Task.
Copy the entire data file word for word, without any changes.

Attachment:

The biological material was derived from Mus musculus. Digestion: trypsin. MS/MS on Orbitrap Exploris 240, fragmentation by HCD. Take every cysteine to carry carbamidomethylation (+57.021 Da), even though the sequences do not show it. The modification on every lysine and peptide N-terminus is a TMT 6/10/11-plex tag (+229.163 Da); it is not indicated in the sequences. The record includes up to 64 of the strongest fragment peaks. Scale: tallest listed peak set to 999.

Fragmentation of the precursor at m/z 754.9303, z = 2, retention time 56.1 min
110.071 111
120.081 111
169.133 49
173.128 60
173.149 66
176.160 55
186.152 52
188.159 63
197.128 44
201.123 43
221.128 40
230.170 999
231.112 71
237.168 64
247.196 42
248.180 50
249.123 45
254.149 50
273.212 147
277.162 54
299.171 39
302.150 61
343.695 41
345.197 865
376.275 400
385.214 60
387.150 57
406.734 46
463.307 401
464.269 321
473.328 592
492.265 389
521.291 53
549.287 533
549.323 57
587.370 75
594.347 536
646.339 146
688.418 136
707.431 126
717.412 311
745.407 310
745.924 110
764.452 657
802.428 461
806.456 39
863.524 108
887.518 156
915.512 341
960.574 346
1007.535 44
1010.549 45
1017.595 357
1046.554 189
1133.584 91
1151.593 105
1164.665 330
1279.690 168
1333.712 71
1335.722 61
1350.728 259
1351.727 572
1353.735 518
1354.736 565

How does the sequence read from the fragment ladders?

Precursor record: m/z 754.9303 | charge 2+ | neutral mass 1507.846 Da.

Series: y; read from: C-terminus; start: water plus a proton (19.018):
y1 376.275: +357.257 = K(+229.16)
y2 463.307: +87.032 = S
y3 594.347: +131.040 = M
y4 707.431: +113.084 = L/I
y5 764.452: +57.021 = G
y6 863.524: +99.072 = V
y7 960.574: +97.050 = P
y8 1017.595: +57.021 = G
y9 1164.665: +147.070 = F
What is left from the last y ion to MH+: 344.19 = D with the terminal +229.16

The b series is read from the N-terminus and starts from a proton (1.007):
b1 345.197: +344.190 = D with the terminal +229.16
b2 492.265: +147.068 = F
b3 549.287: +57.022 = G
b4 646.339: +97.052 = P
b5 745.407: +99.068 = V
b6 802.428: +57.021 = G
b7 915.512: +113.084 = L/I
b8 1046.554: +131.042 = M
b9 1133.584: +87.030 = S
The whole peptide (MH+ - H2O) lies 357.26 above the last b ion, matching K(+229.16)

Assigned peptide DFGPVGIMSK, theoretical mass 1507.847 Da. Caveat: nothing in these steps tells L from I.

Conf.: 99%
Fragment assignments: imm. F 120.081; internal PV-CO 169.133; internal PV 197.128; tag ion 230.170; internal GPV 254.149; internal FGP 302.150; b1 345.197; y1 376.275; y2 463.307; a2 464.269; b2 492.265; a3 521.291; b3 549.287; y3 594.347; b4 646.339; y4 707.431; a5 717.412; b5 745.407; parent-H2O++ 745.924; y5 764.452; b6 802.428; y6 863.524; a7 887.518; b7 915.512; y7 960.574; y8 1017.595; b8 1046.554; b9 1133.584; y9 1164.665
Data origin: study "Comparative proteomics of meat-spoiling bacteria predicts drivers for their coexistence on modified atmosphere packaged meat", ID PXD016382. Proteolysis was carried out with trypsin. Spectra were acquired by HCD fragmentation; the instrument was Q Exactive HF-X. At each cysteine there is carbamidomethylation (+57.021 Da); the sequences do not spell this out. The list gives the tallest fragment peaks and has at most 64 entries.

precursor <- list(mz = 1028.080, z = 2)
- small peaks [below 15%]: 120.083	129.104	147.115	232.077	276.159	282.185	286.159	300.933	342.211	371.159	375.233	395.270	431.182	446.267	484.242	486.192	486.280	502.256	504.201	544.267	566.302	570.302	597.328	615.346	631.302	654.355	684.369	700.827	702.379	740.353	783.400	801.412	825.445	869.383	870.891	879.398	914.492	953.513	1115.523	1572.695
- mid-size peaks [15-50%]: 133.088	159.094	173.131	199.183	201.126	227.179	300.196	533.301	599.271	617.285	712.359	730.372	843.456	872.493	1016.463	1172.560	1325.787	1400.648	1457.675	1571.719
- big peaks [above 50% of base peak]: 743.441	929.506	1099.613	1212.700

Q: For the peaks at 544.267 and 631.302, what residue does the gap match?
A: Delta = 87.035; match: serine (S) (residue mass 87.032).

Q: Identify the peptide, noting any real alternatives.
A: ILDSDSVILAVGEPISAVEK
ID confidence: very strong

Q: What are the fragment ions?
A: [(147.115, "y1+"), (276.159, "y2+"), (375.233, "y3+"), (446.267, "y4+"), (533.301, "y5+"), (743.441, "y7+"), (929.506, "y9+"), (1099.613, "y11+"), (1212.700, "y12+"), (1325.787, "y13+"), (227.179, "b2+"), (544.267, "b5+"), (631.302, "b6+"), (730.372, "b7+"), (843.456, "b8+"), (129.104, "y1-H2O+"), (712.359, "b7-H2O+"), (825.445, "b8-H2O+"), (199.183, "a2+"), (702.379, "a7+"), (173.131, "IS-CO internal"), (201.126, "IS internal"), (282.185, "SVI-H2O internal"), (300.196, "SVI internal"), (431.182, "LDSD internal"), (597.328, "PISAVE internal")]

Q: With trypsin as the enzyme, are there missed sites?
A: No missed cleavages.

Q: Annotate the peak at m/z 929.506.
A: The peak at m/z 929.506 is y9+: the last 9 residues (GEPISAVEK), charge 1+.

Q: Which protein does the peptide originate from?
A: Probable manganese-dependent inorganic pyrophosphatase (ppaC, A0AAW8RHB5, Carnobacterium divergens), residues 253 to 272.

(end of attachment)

The biological material was derived from Mus musculus. Digestion: trypsin. MS/MS on Orbitrap Exploris 240, fragmentation by HCD. Take every cysteine to carry carbamidomethylation (+57.021 Da), even though the sequences do not show it. The modification on every lysine and peptide N-terminus is a TMT 6/10/11-plex tag (+229.163 Da); it is not indicated in the sequences. The record includes up to 64 of the strongest fragment peaks. Scale: tallest listed peak set to 999.

Fragmentation of the precursor at m/z 754.9303, z = 2, retention time 56.1 min
110.071 111
120.081 111
169.133 49
173.128 60
173.149 66
176.160 55
186.152 52
188.159 63
197.128 44
201.123 43
221.128 40
230.170 999
231.112 71
237.168 64
247.196 42
248.180 50
249.123 45
254.149 50
273.212 147
277.162 54
299.171 39
302.150 61
343.695 41
345.197 865
376.275 400
385.214 60
387.150 57
406.734 46
463.307 401
464.269 321
473.328 592
492.265 389
521.291 53
549.287 533
549.323 57
587.370 75
594.347 536
646.339 146
688.418 136
707.431 126
717.412 311
745.407 310
745.924 110
764.452 657
802.428 461
806.456 39
863.524 108
887.518 156
915.512 341
960.574 346
1007.535 44
1010.549 45
1017.595 357
1046.554 189
1133.584 91
1151.593 105
1164.665 330
1279.690 168
1333.712 71
1335.722 61
1350.728 259
1351.727 572
1353.735 518
1354.736 565

How does the sequence read from the fragment ladders?

Precursor record: m/z 754.9303 | charge 2+ | neutral mass 1507.846 Da.

Series: y; read from: C-terminus; start: water plus a proton (19.018):
y1 376.275: +357.257 = K(+229.16)
y2 463.307: +87.032 = S
y3 594.347: +131.040 = M
y4 707.431: +113.084 = L/I
y5 764.452: +57.021 = G
y6 863.524: +99.072 = V
y7 960.574: +97.050 = P
y8 1017.595: +57.021 = G
y9 1164.665: +147.070 = F
What is left from the last y ion to MH+: 344.19 = D with the terminal +229.16

The b series is read from the N-terminus and starts from a proton (1.007):
b1 345.197: +344.190 = D with the terminal +229.16
b2 492.265: +147.068 = F
b3 549.287: +57.022 = G
b4 646.339: +97.052 = P
b5 745.407: +99.068 = V
b6 802.428: +57.021 = G
b7 915.512: +113.084 = L/I
b8 1046.554: +131.042 = M
b9 1133.584: +87.030 = S
The whole peptide (MH+ - H2O) lies 357.26 above the last b ion, matching K(+229.16)

Assigned peptide DFGPVGIMSK, theoretical mass 1507.847 Da. Caveat: nothing in these steps tells L from I.

Conf.: 99%
Fragment assignments: imm. F 120.081; internal PV-CO 169.133; internal PV 197.128; tag ion 230.170; internal GPV 254.149; internal FGP 302.150; b1 345.197; y1 376.275; y2 463.307; a2 464.269; b2 492.265; a3 521.291; b3 549.287; y3 594.347; b4 646.339; y4 707.431; a5 717.412; b5 745.407; parent-H2O++ 745.924; y5 764.452; b6 802.428; y6 863.524; a7 887.518; b7 915.512; y7 960.574; y8 1017.595; b8 1046.554; b9 1133.584; y9 1164.665
Data origin: study "Comparative proteomics of meat-spoiling bacteria predicts drivers for their coexistence on modified atmosphere packaged meat", ID PXD016382. Proteolysis was carried out with trypsin. Spectra were acquired by HCD fragmentation; the instrument was Q Exactive HF-X. At each cysteine there is carbamidomethylation (+57.021 Da); the sequences do not spell this out. The list gives the tallest fragment peaks and has at most 64 entries.

precursor <- list(mz = 1028.080, z = 2)
- small peaks [below 15%]: 120.083	129.104	147.115	232.077	276.159	282.185	286.159	300.933	342.211	371.159	375.233	395.270	431.182	446.267	484.242	486.192	486.280	502.256	504.201	544.267	566.302	570.302	597.328	615.346	631.302	654.355	684.369	700.827	702.379	740.353	783.400	801.412	825.445	869.383	870.891	879.398	914.492	953.513	1115.523	1572.695
- mid-size peaks [15-50%]: 133.088	159.094	173.131	199.183	201.126	227.179	300.196	533.301	599.271	617.285	712.359	730.372	843.456	872.493	1016.463	1172.560	1325.787	1400.648	1457.675	1571.719
- big peaks [above 50% of base peak]: 743.441	929.506	1099.613	1212.700

Q: For the peaks at 544.267 and 631.302, what residue does the gap match?
A: Delta = 87.035; match: serine (S) (residue mass 87.032).

Q: Identify the peptide, noting any real alternatives.
A: ILDSDSVILAVGEPISAVEK
ID confidence: very strong

Q: What are the fragment ions?
A: [(147.115, "y1+"), (276.159, "y2+"), (375.233, "y3+"), (446.267, "y4+"), (533.301, "y5+"), (743.441, "y7+"), (929.506, "y9+"), (1099.613, "y11+"), (1212.700, "y12+"), (1325.787, "y13+"), (227.179, "b2+"), (544.267, "b5+"), (631.302, "b6+"), (730.372, "b7+"), (843.456, "b8+"), (129.104, "y1-H2O+"), (712.359, "b7-H2O+"), (825.445, "b8-H2O+"), (199.183, "a2+"), (702.379, "a7+"), (173.131, "IS-CO internal"), (201.126, "IS internal"), (282.185, "SVI-H2O internal"), (300.196, "SVI internal"), (431.182, "LDSD internal"), (597.328, "PISAVE internal")]

Q: With trypsin as the enzyme, are there missed sites?
A: No missed cleavages.

Q: Annotate the peak at m/z 929.506.
A: The peak at m/z 929.506 is y9+: the last 9 residues (GEPISAVEK), charge 1+.

Q: Which protein does the peptide originate from?
A: Probable manganese-dependent inorganic pyrophosphatase (ppaC, A0AAW8RHB5, Carnobacterium divergens), residues 253 to 272.